It’s been a while since I’ve stopped in with a Reality Roundup, which is symptomatic of the fact that my opinions about these three shows haven’t really changed. Survivor has been dominated by a single team to the point of proving downright uninteresting, Top Chef is still being dominated by the same four chefs, and Project Runway is something I didn’t even bother watching for a few weeks, choosing to read recaps instead. This hasn’t been a great season for any of the three shows on the level of really surprising me: in fact, they’ve all to different degrees become predictable (whether in which team will win, which chefs will dominate, and whether the show will be boring, respectively).

All three shows, however, feel ready to confront that sense of predictability in this week’s episodes, as Survivor rushes into a merge and Top Chef present a “volatile” Reunion special in an effort to shake things up a bit. And while Top Chef’s reunion show is predictably dramatic, Survivor’s merge episode is perhaps one of its best ever, unpredictable to the point of having no idea who is going home in the end.

And yet this leaves Project Runway, which has been predictably boring but almost entirely unpredictable in terms of the lack of consistent judging. As such, while the uncertainty of Survivor’s finale is downright exciting, the uncertainty surrounding who will be going to Bryant Park is actually problematic, and the end result dissatisfying if not necessarily wrong.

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Project Runway Canada Season 2 – “Episode Nine”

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“Gimme Shelter”

March 24th, 2009

When three people left in the first episode of the season, this was an inevitability: it was almost required that there would be some kind of twist where people could gain the chance to come back into the season. It was even something they did last season: finalist Marie-Genvieve was eliminated after a particularly erroneous garment, but then returned to end up clearly better than most of her competition.

However, the difference in Season 2 is that, to be entirely frank, there wasn’t anyone who felt like they particularly needed to come back, people who went home for reasons that weren’t quite true. While an argument could be made foy Baylor, that isn’t who the producers brought back as the designers head into this week’s challenge, and it’s really hard to get excited about Jason and Genevieve coming back into the game when the designs they were eliminated on were, well, deserving of elimination.

So while the show is perhaps justified in using this as a big “A-ha” moment, it’s all backwards: rather than people we missed returning to create some sort of karma, it feels like we’re being punked. And, I don’t like being punked, and neither do the designers who get sent home in the wrong fashion.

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Project Runway Canada Season 2 – “Episode Eight”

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“Return of the Supermodel”

March 17th, 2009

This is going to be a pretty short one, because this episode is as simple as it gets: no gimmicks, no major drama, just five designers given a task to create an outfit for a supermodel. While I think that Adejoke’s depressed take on the challenge was a little bit off kilter, she’s right: while it sounds like this should be really exciting as an opportunity for young and new designers to showcase their work on a grand stage, in reality it’s not actually that interesting.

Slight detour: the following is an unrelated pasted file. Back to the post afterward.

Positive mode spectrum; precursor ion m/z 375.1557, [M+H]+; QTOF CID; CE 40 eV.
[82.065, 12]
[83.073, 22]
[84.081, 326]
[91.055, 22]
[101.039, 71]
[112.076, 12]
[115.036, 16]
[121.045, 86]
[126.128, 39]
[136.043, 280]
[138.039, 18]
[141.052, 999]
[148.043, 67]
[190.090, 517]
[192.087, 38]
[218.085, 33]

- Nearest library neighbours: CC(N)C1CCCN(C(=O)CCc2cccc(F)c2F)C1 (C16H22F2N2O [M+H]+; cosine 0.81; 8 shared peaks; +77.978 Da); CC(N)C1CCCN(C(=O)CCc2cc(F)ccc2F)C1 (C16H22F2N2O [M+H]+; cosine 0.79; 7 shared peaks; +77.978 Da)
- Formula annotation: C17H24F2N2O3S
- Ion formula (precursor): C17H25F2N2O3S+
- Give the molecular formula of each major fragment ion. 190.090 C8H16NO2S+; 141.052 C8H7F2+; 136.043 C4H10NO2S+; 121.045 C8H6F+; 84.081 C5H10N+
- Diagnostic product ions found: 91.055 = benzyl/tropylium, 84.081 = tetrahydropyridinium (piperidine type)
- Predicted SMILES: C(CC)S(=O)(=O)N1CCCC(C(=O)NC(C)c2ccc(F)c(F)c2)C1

The only way it gets interesting is if people step outside of the challenge (See: Sunny), or if people are unable to execute their ideas (See: Kim), or if they don’t quite fail miserably but instead settle on being dead wrong about a challenge’s purpose (See: Genevieve). The end result of the entire affair is nothing even close to surprising, and the most interesting thing to come out of the episode were the scenes from next week – that’s never a good sign for a reality show, which is supposed to get more interesting as it goes along.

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Project Runway Canada – “Episode Six”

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“Hope Springs Eternal”

March 3rd, 2009

So, I want to first off apologize that I was nowhere to be found for last week’s episode of Project Runway Canada – I wasn’t able to watch the episode live, had a heck of a time getting it to stream on Global’s website, and then once the decision became clear I just didn’t have the drive to write about it. I did, however, converse with a few people on Twitter about it, and the consensus seems clear: with Sunny running away with the competition, and the rest of the designers failing to bring anything to the table, there just isn’t anything that the show can do to convince us that we’re watching an honest to goodness contest. What we’re left with is, well, the Sunny show.

The thing is, though, other than Danio’s tragic early exit (followed in time by his tragic passing from Cancer), the people who have gone home all deserved to go home until we hit Baylor, who was unfairly punished for a mistake that, while certainly not minor, was not on the level of the episode’s other competitors. It’s not like the designers are just getting rid of all of the talent, it seems like it wasn’t there to begin with and that’s a problem that falls on the producers and not necessarily the contestants themselves.

But this doesn’t mean that this week’s hackjob, where only three contestants really get anything close to praise from the judges, is in the hands of the producers: this was quite honestly the most clear challenge that we’ve had in the show’s run so far. A spring dress, made for commercial outlets, that goes from day to night – they’re buzzwords that these people should be able to work with, and yet again people just go around ignoring them all over the place. And this is the kind of challenge where you show that you can do the most simple basic tasks…and if they’re failing here, what does it say about their future.

It’s all adding up to a lack of desire to really blog about this show when, in the end, it seems like a foregone conclusion, even though we saw a potential competitor emerge.